I chatted up some friendly locals at the bar while petting their dog, choosing North Coast’s Old Rasputin mostly because I’m a sucker for a Nitro Tap (often used with stouts as it creates more head). Their beer selection was small but quality, distinguishing themselves once more from the hipster proletariat snobs who think you’re a douche if you order a beer that costs more then three bucks. Speaking of which, here comes the bike messengers as they file in and watch Phil dance around the pool table like sharks eyeing a dolphin. I’m happy for the distraction as I can’t stop staring at the abortion painting on the wall. They must be true art lovers to put something so morbidly engaging front and center. I get the sense this place will fill up the later it gets, as if the vamps are waiting for the office schmucks to go to bed already. Indeed, it’s putting me in a sleepy mood that would later be jarred awake by the Whistler. This is ironic as Cole’s gets quite lively on the weekends, a friendly watering hole one day and a jaunty music venue the next. As the more gentrified establishments keep creeping up Milwaukee Ave. I’m happy we paid a visit to a bar with Logan roots. Hang in there Cole’s.

The Whistler — Phil Kranyak
2421 N. Milwaukee Ave.

The first thing you notice about The Whistler is that you’ve walked past it. We backtracked until we found a small picture window full of art and an awning carrying nothing more than an address. The bouncer was a friendly young gentleman about my size, meaning that he’d have a hard time bouncing a check let alone a rambunctious patron. I understood as we got inside, however; The Whistler reads like an exclusive New York music nook, only nobody looks at you funny. Everyone we met there, bouncer, bartenders, band, and even a lively, dancing patron were warm and congenial. The Whistler is small, so they don’t beat around the bush— they fill the bush with bourbon. Heavens to Betsy, so much bourbon! My heart sank for a moment. I’ve always stylized myself as a gin/rum kind of guy. I decided to bite the bullet and order a bourbon, no mixer, warm, like a man. To add to the experience I chose Old Grand-Dad, a one hundred proof bourbon. I knew it was one hundred proof because The Whistler lists the proof of each of their liquors. I challenge a corporate chain like McDonalds to print the calories right on the menu next to each item.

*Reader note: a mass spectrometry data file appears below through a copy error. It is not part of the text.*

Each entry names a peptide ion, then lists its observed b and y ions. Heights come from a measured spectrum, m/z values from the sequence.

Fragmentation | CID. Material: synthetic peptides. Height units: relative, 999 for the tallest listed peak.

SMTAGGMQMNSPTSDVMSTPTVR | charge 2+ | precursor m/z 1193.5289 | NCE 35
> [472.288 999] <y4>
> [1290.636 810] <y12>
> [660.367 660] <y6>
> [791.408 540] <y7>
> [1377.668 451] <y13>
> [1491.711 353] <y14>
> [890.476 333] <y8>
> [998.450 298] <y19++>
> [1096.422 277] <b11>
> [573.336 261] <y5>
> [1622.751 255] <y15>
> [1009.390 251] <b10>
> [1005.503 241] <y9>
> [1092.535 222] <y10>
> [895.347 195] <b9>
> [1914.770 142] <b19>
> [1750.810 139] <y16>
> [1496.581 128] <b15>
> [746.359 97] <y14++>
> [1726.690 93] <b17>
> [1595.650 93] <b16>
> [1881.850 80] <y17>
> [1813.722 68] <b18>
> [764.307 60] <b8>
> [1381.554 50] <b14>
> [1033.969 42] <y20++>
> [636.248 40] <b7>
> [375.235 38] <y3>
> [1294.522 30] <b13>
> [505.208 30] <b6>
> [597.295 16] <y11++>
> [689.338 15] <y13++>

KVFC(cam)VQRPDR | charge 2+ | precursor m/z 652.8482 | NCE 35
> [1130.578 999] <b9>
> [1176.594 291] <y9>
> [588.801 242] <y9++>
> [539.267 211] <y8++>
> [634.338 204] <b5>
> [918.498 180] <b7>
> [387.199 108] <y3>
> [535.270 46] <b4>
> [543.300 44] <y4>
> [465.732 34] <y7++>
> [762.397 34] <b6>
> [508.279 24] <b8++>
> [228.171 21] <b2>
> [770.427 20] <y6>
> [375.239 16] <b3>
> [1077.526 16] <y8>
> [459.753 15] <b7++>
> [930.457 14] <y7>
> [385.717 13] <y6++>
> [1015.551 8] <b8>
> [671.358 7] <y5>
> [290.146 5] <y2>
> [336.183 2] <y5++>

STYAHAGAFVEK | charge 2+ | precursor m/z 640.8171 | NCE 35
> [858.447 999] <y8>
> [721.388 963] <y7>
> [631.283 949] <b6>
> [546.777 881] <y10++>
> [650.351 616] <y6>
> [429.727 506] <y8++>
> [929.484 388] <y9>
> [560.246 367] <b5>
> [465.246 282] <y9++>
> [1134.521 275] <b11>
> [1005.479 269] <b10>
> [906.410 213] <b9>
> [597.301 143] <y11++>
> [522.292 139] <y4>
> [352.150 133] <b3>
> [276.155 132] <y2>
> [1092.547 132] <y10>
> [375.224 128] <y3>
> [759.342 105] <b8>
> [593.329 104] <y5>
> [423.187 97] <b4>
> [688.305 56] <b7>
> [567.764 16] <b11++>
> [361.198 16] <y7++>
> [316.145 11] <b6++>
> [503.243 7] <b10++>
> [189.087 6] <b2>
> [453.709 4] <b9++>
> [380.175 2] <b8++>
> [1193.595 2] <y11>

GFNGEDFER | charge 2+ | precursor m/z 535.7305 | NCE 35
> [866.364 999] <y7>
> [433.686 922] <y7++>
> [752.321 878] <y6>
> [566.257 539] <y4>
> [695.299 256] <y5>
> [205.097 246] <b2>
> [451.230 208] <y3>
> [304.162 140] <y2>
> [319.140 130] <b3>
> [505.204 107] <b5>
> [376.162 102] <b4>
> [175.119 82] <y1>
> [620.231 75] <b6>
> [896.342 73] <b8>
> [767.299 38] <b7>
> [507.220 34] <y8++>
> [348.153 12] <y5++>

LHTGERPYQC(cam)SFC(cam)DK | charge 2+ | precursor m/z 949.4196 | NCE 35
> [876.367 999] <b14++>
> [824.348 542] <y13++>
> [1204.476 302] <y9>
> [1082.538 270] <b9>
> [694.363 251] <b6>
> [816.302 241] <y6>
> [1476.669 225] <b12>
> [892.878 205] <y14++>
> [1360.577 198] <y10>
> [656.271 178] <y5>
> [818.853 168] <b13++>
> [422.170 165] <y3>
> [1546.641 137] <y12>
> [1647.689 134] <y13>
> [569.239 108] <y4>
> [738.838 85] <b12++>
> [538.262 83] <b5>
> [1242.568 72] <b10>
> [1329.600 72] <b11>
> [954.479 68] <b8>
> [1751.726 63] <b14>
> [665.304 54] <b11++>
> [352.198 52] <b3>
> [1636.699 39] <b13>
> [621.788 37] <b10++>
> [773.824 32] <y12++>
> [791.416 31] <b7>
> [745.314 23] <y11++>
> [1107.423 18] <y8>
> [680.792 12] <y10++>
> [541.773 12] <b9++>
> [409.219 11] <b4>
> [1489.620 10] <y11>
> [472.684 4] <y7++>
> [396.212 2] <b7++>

My fear about drinking bourbon melted away as I began to sip and the band slipped into their set. Oh, hadn’t I mentioned? The front of The Whistler is taken up by a stage bathed in red light and was home to Darts & Arrows on this particular evening. I’m not sure what genre you’d put them into (as I was drinking one hundred proof bourbon), but they had an upright bassist, so I was pleased as pumpernickel. The final unmentioned feature of The Whistler is the patio. It looks as if your friend from college wanted to have a get-together in his backyard. There are white holiday lights strung around and several table and chair sets. Like the inside of the Whistler, it is small, cozy and inviting. There are some bars where you are trying to have a “blast,” and then there are bars where you go to have a great night; The Whistler is the latter, in every positive sense of the phrase.

Alright, fine, it was an Old Grand-Dad and ginger ale. And I let most of the ice melt into it.

The Rocking Horse — Caitlin Fitzgibbons
2535 N. Milwaukee Ave.

Located right off of the square on Milwaukee, The Rocking Horse is a bar that aims to please. A large rocking horse hangs outside of the bar — a glimpse of the unique decor inside the drinking establishment. The term drinking establishment, which sounds formal and entitled, has been utilized here to make me feel better about being at my 4th of five bars on a Tuesday night.

The interior is lit with small groupings of vintage lighting that look like they were carefully selected at Salvage One. The drink menu offers its hipster clientele a large selection of beers. The Rocking Horse has 16 beers on tap and over 60 types of bottles. I ordered a Three Floyds Gumballhead, which they were out of, so I ended up drinking an ice water. I guess I just got stubborn they were out of my select, because clearly there were plenty of options.

I did sample a bit of the bar fare at Rocking Horse which was delicious. The menu has typical bar food with some unique items like Jalapeno hummus and Portobello fries. We had to go for the regular fries because they make them so many delicious ways. Do you like your fries with gravy? Do you like your fries Greek style? Do your like your fries topped with chili cheese? Maybe you like them chimichurri style? We went for the poutine fries and they did not disappoint. It’s amazing to me how something that looks so inedible because it is covered in brown sauce is actually a heavenly platter of god food.